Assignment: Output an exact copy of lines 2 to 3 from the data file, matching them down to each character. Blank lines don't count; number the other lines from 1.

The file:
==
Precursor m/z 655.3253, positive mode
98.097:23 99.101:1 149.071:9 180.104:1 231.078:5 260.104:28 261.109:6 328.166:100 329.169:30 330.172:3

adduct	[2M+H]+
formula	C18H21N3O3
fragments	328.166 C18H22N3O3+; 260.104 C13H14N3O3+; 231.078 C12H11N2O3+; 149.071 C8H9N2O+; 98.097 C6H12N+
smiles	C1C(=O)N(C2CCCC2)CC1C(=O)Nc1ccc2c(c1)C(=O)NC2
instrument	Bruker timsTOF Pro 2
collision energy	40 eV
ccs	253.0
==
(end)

98.097:23 99.101:1 149.071:9 180.104:1 231.078:5 260.104:28 261.109:6 328.166:100 329.169:30 330.172:3

adduct	[2M+H]+